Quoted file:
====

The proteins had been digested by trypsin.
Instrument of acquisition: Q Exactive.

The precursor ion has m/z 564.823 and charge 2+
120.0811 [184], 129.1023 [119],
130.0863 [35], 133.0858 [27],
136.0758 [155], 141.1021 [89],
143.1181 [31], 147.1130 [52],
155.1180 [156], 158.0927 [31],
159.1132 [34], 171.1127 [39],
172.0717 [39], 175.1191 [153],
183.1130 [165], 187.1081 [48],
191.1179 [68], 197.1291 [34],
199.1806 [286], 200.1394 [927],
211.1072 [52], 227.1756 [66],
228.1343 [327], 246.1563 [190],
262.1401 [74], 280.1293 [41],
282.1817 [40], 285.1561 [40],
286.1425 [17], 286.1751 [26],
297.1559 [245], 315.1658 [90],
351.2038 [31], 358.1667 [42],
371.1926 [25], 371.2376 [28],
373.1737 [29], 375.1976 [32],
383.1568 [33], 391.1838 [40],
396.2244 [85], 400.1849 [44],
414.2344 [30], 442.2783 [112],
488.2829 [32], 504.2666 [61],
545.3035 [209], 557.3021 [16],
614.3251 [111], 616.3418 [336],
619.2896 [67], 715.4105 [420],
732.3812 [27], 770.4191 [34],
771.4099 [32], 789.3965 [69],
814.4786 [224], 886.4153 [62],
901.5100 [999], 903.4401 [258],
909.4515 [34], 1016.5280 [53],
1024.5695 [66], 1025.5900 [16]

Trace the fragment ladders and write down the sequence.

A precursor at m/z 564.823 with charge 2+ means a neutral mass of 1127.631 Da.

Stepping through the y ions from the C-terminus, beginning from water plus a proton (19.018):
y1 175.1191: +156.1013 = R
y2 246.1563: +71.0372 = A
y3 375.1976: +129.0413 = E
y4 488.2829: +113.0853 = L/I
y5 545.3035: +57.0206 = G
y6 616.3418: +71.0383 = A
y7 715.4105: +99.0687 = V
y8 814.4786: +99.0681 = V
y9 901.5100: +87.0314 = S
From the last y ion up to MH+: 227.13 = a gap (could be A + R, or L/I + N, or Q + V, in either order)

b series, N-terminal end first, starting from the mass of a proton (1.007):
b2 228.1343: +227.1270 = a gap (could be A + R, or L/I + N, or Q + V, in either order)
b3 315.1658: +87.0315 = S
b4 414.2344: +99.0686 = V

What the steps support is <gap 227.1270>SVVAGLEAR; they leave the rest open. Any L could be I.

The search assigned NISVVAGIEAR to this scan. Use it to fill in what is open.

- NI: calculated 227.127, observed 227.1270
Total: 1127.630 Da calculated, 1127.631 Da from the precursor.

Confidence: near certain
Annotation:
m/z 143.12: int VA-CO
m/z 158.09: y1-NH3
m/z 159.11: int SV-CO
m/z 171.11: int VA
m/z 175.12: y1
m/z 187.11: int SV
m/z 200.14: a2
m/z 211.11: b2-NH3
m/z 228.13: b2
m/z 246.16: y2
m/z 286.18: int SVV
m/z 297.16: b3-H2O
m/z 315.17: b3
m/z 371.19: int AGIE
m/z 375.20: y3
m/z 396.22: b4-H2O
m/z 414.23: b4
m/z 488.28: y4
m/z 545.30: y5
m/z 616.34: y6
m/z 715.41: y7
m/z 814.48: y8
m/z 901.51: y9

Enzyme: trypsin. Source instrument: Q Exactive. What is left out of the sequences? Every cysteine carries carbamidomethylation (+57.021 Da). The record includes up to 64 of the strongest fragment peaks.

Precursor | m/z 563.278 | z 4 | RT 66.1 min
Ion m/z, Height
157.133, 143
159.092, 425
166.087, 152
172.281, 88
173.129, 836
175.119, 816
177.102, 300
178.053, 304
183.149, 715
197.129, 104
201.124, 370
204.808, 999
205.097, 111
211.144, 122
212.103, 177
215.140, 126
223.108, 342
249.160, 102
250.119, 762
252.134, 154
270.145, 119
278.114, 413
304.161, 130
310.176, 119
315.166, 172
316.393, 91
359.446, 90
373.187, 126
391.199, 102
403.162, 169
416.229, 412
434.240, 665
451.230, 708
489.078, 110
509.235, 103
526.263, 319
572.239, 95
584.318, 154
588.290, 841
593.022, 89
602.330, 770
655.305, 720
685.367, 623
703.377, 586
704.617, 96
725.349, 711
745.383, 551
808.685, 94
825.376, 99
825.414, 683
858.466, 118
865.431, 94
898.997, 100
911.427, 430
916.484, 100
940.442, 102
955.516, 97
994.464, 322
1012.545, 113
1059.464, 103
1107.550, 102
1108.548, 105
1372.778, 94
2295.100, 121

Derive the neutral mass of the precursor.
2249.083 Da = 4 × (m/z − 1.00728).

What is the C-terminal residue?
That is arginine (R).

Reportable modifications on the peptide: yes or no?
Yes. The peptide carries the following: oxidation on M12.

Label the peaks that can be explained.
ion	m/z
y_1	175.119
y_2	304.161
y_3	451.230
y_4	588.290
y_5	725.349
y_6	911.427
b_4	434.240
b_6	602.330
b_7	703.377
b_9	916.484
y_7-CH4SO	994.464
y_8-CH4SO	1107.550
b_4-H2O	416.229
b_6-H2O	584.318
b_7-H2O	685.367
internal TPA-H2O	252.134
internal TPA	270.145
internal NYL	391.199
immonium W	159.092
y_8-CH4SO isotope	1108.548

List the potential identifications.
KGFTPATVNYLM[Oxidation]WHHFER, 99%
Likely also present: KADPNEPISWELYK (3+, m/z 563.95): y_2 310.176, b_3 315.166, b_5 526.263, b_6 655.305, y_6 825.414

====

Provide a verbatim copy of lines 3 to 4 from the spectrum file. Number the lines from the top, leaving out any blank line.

The precursor ion has m/z 564.823 and charge 2+
120.0811 [184], 129.1023 [119],